The images are copies from a catalogue by Shalva Amiranashvili, Aurora, Leningrad, 1969 (out of print)
High and late medieval Georgian metal work and enamel objects are the artistic culmination of Georgian religious art. They are only approached by contemporary Byzantine works from the imperial workshops in Constantinople. The Georgian objects are distinguished by their great freedom, liveliness of composition, and color. They invariably treat sacred subjects, images and lives of saints, tetramorphs, Christ on the cross, and scenes from the New Testament. They served as icons but most often the small plaques were affixed to the bemas (metal shields) of large icons. Some are in gold or silver repoussé, but the most beautiful ones are enamel cloisonnes of an unsurpassed gaity of color. Most come from very small villages where a single family was the keeper and protector of the holy image. - Missing are icons from Svaneti which are still in private hands there. A first illustrated catlogue of Svanetian icons by Rolf and Brigitta Schrade will appear in October 2007.
The gold bema of the Kartskheli Icon (13th century) is one of the most splendid examples in the Museum’s collection. It shows all the typically Georgian characteristcs and the arrangement of enamel-cloissoné plaques describing scenes in the life of the Mother of God surrounding a badly deteriorated, painted image of the Virgin.
An early Crucifixion cloissoné plaque (7-8th cent) from the bema of the Khakhuli Triptych (see further below).
st in Limbo (descending into the underworld), a celebrated subject of the Eastern Orthodox Church. An early champléve and cloisone gold plaque from Martvili, late 10th century. Inscriptions in Greek, showing the strong influence of Byzantium.
Pectoral cross from Martvili (8th - 9th cent) in gold repoussé (Christ) combined with enamel, prescious stones, and pearls.
A larg processional cross from Ishkhani (973), cast silver gilded, showing the sculptural sensibilies of the 10th century: sparse, almost rigid, nevertheless of great expressiveness.
This cloisonné plaque of King Michael VII Parapinak and his wife Maria was probably made for them in Constantinople (inscription in Greek). Another attachement from the Khahkhuli Triptych. Late 11th cent.
Cross from Shemokmedi (Khakhuli icon (?)) , champléve and cloissoné enamel on gold. Early 10th century. Greek and Georgian inscriptions.
Nine repoussé plaques from the original altar cross in Sveti Skhoveli in Mtskheta (1030). Scenes from the miserable life of St George (his appearance before Emporer Diokletian, being flailed, bound to a wheel, cooked, roasted, and finally crucified). - He was one of the warrior saints. - I guess these apocryphal legends were intended to make him into a martyr. - The Mtskheta Cross had been disassembled and some plaques were lost in the process. They are here not neccessarily in the original order.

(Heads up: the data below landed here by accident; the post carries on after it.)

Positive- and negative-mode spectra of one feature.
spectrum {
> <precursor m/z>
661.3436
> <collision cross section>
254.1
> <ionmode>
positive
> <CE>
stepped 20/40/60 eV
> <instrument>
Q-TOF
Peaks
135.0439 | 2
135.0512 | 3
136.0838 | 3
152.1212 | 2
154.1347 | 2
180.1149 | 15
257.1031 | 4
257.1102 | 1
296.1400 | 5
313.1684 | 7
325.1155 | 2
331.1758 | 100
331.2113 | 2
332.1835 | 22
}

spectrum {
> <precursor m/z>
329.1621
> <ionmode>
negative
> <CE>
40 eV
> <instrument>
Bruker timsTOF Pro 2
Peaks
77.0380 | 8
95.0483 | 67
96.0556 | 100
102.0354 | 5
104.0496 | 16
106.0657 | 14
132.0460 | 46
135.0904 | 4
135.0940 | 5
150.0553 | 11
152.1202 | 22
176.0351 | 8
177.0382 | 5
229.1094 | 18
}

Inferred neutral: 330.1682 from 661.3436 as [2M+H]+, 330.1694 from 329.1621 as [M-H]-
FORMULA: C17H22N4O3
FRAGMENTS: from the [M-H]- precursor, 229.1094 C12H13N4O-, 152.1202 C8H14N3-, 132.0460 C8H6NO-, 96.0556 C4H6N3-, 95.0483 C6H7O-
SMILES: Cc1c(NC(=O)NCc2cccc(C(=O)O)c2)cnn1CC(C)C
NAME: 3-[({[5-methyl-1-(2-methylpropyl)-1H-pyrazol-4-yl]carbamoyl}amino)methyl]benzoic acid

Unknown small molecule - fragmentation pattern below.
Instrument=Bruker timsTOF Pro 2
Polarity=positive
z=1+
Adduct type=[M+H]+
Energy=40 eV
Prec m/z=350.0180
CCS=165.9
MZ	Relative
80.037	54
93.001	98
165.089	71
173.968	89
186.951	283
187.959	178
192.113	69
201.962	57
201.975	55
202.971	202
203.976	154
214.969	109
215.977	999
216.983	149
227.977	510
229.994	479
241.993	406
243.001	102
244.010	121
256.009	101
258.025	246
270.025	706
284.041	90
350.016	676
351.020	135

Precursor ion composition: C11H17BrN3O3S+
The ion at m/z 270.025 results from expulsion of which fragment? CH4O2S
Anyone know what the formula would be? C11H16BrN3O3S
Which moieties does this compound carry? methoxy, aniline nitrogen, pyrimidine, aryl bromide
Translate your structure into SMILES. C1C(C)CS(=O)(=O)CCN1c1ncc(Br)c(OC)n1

The piece sine-qua-non among Georgian icons. The gilded-silver Khakhuli Triptych of the Virgin, 147cm x 202 cm when opened, embellished with innumerable enamel plaques from earlier centuries, precious stones, filigree ornaments, and pearls. The icon of the Virgin at its center is lost, only her enamel(!) hands and face survive. It was once the largest (54 x 41cm) cloisonné enamel in existence. The triptych was commissioned by King Demetre I in 1130.
A copper copy of this repoussé icon, a present from a Georgian friend, hangs above my desk. Unusal for its free layout of Christ’s Descent from the Cross, his Entombment, and the Holy Women on Easter Morning in one 22 x 22 cm square. These three themes of the Easter Story have never been told elsewhere like this, very Georgian! From Shemokmedi, silver, 11th century.
Two champléve enamel medallions, Christ and St. Demetrius, from the Jumati Icon of the Archangel Michael, 12th century.
Descent of the Holy Ghost onto the Apostles, a rare subject in the Eastern Church. The “King of Hearts” seems the actual center. Gilded cloissoné, 12th century.
Presentation in the Temple. Late 12th century cloisonné enamel. Georgian colors at their peak. The artist’s playfulness is taking over, viz., the basket with milk bottles for the blue-and-white baby which Joseph holds in his right!
St. George threatening to kill the Dragon who is happily restrained with a red wool thread by the Queen. Cloisonné enamel, 15th century.
This large (2-m high) repoussé Altar Cross from Chkhari now stands in Sveti Skhoveli, Mtskheta - Late 15th century. The pleasure of telling the stories of Christ’s life has nearly completely overwhelmed the formal layout by the artist.
These treasures have an improbable history. When in 1922 the government of the first Free Georgia fled from the Soviet invasion to the West, two noblemen - I believe they were a Dadeshkeliani from Svanetia and a Dadiani from Mingrelia - took these and other religious treasures to France. Some pieces were stolen and disappeared in the international art market (some are in New York some in Paris museums), the bulk was hidden in a bank safe. - After Stalin’s ascension and the complete subjugation of Georgia, Stalin negotiated a return of the objects with the French. It must have been during the intellectual French Communist euphoria in the thirties. - After Stalin’s death they were put on display in the basement of the Georgian State Museum in Tbilisi.